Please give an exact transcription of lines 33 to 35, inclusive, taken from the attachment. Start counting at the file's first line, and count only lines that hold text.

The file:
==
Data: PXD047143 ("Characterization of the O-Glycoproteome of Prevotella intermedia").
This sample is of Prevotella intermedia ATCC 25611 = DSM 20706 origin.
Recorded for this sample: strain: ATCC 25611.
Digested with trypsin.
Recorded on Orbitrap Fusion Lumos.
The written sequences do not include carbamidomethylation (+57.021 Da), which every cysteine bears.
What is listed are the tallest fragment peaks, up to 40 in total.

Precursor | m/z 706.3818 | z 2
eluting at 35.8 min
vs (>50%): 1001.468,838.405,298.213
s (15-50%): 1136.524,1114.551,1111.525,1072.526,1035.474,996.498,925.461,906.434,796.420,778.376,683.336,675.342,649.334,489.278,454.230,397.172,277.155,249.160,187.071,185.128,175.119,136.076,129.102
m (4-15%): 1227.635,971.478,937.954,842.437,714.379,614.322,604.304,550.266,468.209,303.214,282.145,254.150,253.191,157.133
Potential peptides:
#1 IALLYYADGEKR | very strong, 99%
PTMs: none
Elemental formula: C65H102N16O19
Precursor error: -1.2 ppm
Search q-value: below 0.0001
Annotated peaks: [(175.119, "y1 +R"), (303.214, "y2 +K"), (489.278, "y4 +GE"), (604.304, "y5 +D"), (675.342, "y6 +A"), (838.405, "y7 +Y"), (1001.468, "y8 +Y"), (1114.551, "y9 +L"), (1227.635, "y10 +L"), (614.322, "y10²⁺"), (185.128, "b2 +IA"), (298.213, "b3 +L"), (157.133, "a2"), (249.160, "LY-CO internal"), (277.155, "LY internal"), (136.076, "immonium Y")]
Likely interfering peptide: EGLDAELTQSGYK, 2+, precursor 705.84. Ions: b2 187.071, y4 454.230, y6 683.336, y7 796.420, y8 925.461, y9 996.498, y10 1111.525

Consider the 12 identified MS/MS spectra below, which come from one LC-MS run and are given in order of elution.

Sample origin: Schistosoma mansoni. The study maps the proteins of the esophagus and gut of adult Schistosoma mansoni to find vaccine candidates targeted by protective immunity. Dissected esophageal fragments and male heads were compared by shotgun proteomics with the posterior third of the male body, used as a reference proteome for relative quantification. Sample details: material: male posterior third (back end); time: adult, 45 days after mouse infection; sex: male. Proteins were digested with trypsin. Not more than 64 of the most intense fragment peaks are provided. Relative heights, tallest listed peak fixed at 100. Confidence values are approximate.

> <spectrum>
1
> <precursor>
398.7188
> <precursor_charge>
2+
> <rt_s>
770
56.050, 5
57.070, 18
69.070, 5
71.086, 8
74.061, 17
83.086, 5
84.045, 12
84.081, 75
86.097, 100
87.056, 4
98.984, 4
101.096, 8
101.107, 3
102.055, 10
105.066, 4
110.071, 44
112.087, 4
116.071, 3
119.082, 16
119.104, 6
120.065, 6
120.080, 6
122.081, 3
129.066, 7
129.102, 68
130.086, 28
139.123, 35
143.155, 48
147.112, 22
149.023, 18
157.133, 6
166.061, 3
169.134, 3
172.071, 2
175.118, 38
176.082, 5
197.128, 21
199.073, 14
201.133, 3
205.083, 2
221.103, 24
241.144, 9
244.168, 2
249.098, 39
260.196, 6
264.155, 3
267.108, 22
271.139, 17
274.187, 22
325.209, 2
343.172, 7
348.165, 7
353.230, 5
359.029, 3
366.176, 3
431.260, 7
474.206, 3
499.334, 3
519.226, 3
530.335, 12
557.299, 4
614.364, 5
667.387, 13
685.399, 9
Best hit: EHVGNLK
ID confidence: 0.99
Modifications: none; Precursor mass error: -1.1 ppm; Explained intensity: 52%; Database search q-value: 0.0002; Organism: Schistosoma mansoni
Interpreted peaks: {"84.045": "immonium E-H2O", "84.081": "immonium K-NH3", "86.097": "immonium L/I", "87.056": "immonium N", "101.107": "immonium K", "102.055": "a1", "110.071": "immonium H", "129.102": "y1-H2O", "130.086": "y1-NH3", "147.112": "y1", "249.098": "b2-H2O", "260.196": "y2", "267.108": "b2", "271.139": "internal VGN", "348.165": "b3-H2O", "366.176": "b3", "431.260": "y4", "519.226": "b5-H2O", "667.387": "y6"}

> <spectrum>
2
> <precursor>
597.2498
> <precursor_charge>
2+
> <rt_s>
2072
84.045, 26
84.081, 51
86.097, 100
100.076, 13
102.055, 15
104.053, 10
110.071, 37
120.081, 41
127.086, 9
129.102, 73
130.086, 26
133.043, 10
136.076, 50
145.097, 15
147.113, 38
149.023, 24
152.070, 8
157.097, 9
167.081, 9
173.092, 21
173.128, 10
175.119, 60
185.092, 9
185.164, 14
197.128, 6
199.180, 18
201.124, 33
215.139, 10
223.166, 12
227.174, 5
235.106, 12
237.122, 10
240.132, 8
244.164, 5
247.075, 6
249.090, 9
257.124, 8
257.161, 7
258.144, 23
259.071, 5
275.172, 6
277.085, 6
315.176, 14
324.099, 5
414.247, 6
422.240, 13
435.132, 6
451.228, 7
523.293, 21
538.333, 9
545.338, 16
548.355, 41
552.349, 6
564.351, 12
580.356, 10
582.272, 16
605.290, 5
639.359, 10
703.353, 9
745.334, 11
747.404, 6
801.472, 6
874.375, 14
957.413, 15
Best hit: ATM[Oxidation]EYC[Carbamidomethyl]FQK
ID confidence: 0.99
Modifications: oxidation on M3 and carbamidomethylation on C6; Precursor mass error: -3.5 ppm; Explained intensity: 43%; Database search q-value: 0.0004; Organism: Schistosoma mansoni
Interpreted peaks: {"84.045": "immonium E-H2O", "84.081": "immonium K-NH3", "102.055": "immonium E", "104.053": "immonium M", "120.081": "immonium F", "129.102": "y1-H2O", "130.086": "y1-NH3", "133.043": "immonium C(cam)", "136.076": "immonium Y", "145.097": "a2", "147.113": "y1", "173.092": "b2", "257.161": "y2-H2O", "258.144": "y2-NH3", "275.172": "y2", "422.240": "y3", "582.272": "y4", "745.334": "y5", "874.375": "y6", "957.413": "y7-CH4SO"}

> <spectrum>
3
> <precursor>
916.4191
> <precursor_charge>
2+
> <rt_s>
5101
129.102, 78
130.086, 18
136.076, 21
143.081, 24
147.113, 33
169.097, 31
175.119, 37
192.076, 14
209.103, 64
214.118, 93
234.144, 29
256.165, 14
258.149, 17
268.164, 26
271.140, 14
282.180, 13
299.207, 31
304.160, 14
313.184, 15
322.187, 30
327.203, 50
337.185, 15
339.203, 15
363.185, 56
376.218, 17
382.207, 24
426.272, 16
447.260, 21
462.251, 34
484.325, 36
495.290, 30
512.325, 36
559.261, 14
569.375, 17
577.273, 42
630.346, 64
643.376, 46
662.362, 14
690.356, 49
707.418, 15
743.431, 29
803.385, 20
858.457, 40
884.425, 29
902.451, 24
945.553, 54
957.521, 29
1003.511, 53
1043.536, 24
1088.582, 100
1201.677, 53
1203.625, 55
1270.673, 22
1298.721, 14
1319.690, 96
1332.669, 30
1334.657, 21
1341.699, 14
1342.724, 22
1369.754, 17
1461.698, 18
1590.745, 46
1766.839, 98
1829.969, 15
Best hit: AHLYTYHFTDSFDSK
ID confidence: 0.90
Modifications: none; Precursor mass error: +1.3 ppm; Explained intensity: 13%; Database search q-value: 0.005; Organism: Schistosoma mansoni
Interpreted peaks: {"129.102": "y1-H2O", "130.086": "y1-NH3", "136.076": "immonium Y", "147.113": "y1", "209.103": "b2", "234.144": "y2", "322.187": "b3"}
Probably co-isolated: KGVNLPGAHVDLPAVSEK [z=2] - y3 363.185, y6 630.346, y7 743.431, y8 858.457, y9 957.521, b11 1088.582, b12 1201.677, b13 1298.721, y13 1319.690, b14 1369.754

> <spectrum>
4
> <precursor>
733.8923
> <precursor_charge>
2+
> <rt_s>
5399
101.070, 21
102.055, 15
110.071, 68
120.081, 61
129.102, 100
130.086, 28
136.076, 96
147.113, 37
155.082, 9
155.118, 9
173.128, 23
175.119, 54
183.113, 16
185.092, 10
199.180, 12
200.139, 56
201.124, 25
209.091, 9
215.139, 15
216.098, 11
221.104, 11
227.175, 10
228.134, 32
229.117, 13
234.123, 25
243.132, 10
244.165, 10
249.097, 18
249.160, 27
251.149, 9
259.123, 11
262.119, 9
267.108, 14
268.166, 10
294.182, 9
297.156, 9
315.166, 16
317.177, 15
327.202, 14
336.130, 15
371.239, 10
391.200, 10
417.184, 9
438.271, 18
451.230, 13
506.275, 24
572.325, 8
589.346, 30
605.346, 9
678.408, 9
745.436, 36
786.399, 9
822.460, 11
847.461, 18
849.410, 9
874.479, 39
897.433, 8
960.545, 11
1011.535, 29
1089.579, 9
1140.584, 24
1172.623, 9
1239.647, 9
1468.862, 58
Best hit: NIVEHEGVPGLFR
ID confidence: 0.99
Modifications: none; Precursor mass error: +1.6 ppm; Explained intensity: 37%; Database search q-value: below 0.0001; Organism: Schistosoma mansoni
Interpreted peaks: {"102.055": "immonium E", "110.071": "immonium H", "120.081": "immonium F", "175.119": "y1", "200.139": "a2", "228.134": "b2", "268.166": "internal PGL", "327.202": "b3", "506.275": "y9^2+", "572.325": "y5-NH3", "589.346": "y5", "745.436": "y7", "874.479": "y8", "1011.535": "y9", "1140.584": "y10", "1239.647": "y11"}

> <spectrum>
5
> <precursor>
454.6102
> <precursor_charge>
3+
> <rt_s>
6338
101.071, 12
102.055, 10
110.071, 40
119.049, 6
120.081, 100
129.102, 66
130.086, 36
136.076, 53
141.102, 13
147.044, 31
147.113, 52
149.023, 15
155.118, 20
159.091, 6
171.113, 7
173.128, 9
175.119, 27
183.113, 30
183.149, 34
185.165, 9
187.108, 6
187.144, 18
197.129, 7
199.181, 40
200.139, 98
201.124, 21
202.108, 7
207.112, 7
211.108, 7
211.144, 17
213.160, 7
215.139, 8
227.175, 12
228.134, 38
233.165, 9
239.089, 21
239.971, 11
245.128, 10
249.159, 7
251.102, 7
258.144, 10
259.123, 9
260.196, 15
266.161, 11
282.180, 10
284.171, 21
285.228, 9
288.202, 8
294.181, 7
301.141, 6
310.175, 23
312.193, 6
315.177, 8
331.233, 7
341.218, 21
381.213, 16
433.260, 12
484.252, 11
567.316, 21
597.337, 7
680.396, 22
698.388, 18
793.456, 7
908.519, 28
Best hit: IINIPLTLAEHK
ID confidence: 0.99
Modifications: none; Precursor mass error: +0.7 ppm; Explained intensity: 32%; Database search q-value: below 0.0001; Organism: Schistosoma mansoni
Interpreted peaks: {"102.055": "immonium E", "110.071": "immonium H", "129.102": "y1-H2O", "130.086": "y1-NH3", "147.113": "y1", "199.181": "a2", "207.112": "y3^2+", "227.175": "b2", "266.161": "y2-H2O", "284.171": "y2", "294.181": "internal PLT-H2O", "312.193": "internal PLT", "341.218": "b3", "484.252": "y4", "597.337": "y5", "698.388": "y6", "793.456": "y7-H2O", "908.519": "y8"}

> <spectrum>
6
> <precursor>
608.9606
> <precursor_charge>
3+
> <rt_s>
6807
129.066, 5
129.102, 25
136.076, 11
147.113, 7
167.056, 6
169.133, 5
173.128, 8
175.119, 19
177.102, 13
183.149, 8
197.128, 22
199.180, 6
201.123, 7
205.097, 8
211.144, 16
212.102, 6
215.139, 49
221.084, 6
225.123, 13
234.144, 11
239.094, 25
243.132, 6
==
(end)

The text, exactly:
69.070, 5
71.086, 8
74.061, 17